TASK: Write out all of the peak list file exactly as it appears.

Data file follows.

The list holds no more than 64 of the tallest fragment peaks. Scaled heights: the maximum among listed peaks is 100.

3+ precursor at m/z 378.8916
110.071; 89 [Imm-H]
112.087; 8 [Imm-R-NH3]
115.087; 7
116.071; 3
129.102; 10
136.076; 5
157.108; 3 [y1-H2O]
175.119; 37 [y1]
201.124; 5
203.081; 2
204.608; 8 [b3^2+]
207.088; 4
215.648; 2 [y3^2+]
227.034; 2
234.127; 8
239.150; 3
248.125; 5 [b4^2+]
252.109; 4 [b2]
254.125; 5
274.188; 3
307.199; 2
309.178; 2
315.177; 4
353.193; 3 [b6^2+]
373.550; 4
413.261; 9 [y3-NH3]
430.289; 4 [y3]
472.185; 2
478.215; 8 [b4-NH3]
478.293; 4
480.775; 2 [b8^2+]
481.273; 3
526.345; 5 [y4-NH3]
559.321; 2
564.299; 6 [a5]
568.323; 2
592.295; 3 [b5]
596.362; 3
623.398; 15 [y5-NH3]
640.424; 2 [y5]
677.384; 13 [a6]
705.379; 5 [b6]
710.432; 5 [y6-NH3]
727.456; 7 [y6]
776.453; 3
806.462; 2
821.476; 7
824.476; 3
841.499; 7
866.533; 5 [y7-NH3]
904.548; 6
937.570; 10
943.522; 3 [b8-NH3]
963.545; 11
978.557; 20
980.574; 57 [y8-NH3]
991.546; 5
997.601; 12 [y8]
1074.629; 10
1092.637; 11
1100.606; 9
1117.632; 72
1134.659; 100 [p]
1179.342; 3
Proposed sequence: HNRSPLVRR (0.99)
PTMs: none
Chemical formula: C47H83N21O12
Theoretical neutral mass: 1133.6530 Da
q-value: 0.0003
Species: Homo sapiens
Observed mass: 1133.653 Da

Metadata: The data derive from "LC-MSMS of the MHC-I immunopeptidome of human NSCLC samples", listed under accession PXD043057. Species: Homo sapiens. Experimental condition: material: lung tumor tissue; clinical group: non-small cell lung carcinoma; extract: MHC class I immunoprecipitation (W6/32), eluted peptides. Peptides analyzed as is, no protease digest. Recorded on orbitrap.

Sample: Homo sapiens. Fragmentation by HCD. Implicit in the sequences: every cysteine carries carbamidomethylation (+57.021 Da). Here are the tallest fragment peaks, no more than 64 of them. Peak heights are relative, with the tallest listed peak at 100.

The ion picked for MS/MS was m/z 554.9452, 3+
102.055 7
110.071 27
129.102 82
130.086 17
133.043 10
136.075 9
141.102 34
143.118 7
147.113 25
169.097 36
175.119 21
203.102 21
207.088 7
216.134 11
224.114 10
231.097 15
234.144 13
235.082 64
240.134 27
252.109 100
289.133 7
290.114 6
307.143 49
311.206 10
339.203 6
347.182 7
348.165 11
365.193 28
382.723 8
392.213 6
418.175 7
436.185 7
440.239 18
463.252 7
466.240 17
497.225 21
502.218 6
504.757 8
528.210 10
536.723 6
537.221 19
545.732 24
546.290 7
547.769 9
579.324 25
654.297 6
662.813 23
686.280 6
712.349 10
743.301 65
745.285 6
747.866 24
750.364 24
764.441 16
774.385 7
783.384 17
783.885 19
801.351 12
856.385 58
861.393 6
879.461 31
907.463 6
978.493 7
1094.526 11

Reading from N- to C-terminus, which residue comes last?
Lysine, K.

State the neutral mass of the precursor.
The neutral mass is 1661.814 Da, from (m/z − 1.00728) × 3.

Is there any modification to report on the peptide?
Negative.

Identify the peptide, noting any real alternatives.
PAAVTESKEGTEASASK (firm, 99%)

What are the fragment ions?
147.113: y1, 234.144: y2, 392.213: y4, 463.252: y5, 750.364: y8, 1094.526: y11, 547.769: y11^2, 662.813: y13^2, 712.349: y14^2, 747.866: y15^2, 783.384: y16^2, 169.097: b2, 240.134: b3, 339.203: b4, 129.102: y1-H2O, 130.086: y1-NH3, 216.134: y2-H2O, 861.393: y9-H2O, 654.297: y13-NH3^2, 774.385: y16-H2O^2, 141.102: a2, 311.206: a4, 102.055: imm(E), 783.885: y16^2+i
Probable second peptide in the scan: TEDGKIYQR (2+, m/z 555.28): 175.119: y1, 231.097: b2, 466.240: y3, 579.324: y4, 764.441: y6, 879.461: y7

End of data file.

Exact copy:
The list holds no more than 64 of the tallest fragment peaks. Scaled heights: the maximum among listed peaks is 100.

3+ precursor at m/z 378.8916
110.071; 89 [Imm-H]
112.087; 8 [Imm-R-NH3]
115.087; 7
116.071; 3
129.102; 10
136.076; 5
157.108; 3 [y1-H2O]
175.119; 37 [y1]
201.124; 5
203.081; 2
204.608; 8 [b3^2+]
207.088; 4
215.648; 2 [y3^2+]
227.034; 2
234.127; 8
239.150; 3
248.125; 5 [b4^2+]
252.109; 4 [b2]
254.125; 5
274.188; 3
307.199; 2
309.178; 2
315.177; 4
353.193; 3 [b6^2+]
373.550; 4
413.261; 9 [y3-NH3]
430.289; 4 [y3]
472.185; 2
478.215; 8 [b4-NH3]
478.293; 4
480.775; 2 [b8^2+]
481.273; 3
526.345; 5 [y4-NH3]
559.321; 2
564.299; 6 [a5]
568.323; 2
592.295; 3 [b5]
596.362; 3
623.398; 15 [y5-NH3]
640.424; 2 [y5]
677.384; 13 [a6]
705.379; 5 [b6]
710.432; 5 [y6-NH3]
727.456; 7 [y6]
776.453; 3
806.462; 2
821.476; 7
824.476; 3
841.499; 7
866.533; 5 [y7-NH3]
904.548; 6
937.570; 10
943.522; 3 [b8-NH3]
963.545; 11
978.557; 20
980.574; 57 [y8-NH3]
991.546; 5
997.601; 12 [y8]
1074.629; 10
1092.637; 11
1100.606; 9
1117.632; 72
1134.659; 100 [p]
1179.342; 3
Proposed sequence: HNRSPLVRR (0.99)
PTMs: none
Chemical formula: C47H83N21O12
Theoretical neutral mass: 1133.6530 Da
q-value: 0.0003
Species: Homo sapiens
Observed mass: 1133.653 Da

Metadata: The data derive from "LC-MSMS of the MHC-I immunopeptidome of human NSCLC samples", listed under accession PXD043057. Species: Homo sapiens. Experimental condition: material: lung tumor tissue; clinical group: non-small cell lung carcinoma; extract: MHC class I immunoprecipitation (W6/32), eluted peptides. Peptides analyzed as is, no protease digest. Recorded on orbitrap.

Sample: Homo sapiens. Fragmentation by HCD. Implicit in the sequences: every cysteine carries carbamidomethylation (+57.021 Da). Here are the tallest fragment peaks, no more than 64 of them. Peak heights are relative, with the tallest listed peak at 100.

The ion picked for MS/MS was m/z 554.9452, 3+
102.055 7
110.071 27
129.102 82
130.086 17
133.043 10
136.075 9
141.102 34
143.118 7
147.113 25
169.097 36
175.119 21
203.102 21
207.088 7
216.134 11
224.114 10
231.097 15
234.144 13
235.082 64
240.134 27
252.109 100
289.133 7
290.114 6
307.143 49
311.206 10
339.203 6
347.182 7
348.165 11
365.193 28
382.723 8
392.213 6
418.175 7
436.185 7
440.239 18
463.252 7
466.240 17
497.225 21
502.218 6
504.757 8
528.210 10
536.723 6
537.221 19
545.732 24
546.290 7
547.769 9
579.324 25
654.297 6
662.813 23
686.280 6
712.349 10
743.301 65
745.285 6
747.866 24
750.364 24
764.441 16
774.385 7
783.384 17
783.885 19
801.351 12
856.385 58
861.393 6
879.461 31
907.463 6
978.493 7
1094.526 11

Reading from N- to C-terminus, which residue comes last?
Lysine, K.

State the neutral mass of the precursor.
The neutral mass is 1661.814 Da, from (m/z − 1.00728) × 3.

Is there any modification to report on the peptide?
Negative.

Identify the peptide, noting any real alternatives.
PAAVTESKEGTEASASK (firm, 99%)

What are the fragment ions?
147.113: y1, 234.144: y2, 392.213: y4, 463.252: y5, 750.364: y8, 1094.526: y11, 547.769: y11^2, 662.813: y13^2, 712.349: y14^2, 747.866: y15^2, 783.384: y16^2, 169.097: b2, 240.134: b3, 339.203: b4, 129.102: y1-H2O, 130.086: y1-NH3, 216.134: y2-H2O, 861.393: y9-H2O, 654.297: y13-NH3^2, 774.385: y16-H2O^2, 141.102: a2, 311.206: a4, 102.055: imm(E), 783.885: y16^2+i
Probable second peptide in the scan: TEDGKIYQR (2+, m/z 555.28): 175.119: y1, 231.097: b2, 466.240: y3, 579.324: y4, 764.441: y6, 879.461: y7